Sunday, March 26, 2006


Most proponents and providers of methadone maintenance are outraged that this form of treatment, shown for 40 years to be without parallel in efficacy, is generally denied defendants by judges and prosecutors in "drug courts," even those defendants who are already receiving methadone and responding well to the treatment.

Sure - it's indeed outrageous that the courts presume to overrule physicians and dictate what medical treatment is and is not permissable. But it's almost as troubling when physicians accept patients who are sent to them under circumstances that are diametrically opposed to the concept of "voluntarism." It's also distressing, to say the least, for the doctor to accept a situation in which patients will be punished by imprisonment simply because the treatment they received was less than optimally effective - ie, when illicit drug use persists.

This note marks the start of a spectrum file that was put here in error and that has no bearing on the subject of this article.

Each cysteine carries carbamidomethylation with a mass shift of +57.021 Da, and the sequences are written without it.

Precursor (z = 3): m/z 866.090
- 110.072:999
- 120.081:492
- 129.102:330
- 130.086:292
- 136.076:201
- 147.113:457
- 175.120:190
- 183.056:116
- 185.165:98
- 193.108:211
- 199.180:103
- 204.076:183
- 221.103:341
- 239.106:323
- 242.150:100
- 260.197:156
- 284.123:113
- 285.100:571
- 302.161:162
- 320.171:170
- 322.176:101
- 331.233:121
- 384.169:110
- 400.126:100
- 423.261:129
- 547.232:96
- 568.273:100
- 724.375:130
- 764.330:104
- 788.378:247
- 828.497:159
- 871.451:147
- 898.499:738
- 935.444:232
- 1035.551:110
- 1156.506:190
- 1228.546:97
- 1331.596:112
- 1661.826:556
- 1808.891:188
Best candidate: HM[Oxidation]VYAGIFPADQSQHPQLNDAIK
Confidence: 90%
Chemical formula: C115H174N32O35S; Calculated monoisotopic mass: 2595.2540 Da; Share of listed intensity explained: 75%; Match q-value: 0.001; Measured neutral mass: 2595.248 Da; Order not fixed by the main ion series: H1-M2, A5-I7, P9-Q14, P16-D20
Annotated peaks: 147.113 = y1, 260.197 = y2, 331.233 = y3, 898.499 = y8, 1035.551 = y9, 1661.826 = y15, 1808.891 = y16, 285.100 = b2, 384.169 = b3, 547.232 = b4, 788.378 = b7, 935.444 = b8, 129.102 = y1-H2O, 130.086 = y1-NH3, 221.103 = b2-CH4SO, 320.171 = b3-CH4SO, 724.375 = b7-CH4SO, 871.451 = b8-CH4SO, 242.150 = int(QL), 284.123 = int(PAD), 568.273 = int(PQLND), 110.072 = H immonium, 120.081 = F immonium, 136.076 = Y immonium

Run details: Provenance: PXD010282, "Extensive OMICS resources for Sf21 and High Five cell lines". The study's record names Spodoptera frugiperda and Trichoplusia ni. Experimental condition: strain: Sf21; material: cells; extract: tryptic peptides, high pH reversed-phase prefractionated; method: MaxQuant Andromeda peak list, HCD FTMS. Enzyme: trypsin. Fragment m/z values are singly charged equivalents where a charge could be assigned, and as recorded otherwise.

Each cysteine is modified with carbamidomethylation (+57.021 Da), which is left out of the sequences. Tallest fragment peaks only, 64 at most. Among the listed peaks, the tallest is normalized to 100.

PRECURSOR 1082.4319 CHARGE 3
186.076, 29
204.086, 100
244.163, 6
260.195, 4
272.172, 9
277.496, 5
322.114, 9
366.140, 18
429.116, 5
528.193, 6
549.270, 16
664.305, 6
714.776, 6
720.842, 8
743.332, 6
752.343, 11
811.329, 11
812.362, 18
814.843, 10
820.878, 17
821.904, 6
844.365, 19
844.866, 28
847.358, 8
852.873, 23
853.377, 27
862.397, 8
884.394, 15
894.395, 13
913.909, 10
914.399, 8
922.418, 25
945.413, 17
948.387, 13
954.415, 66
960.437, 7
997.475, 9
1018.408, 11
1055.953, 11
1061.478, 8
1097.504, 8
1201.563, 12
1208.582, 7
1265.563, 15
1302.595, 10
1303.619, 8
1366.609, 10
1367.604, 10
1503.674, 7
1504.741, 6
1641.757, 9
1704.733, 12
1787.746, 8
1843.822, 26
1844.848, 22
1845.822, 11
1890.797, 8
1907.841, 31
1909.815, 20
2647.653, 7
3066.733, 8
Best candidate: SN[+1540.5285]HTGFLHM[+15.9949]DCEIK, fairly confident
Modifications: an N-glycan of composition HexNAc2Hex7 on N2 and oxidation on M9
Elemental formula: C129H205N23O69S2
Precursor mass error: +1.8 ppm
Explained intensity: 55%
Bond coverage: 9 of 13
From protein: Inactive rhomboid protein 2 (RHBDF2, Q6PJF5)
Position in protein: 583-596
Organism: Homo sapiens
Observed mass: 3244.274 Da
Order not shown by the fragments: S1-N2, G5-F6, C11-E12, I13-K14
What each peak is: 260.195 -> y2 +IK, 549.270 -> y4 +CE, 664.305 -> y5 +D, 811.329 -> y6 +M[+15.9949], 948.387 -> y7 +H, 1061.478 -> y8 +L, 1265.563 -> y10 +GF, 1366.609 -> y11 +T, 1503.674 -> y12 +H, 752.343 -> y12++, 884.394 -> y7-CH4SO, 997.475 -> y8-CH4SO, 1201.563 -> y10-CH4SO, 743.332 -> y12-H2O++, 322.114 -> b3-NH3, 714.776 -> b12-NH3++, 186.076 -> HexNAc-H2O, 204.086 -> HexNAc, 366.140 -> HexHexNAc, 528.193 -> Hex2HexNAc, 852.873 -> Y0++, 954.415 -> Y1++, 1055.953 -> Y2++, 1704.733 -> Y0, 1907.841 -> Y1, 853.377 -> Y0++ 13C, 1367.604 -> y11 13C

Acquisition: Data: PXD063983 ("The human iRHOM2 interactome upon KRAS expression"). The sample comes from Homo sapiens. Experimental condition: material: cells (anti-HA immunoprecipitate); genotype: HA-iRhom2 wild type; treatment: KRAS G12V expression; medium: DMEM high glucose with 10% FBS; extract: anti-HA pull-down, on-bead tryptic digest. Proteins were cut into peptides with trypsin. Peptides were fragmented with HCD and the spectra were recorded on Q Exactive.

Drug court defenders say no one is really "forced" to participate; but it's clearly disingenuous in the extreme to suggest that "Hey, it's a free country; the defendant is always able to choose the option of going to prison instead of to the methadone program." In any event, this obvious absurdity is little comfort to the physician who participates in a system that everyone knows is - and is intended to be - a way to blackmail people into accepting treatment.

No easy answers - but worth thinking about.


At 7:42 AM, Anonymous Gledwood said...

I'm really glad I don't live in America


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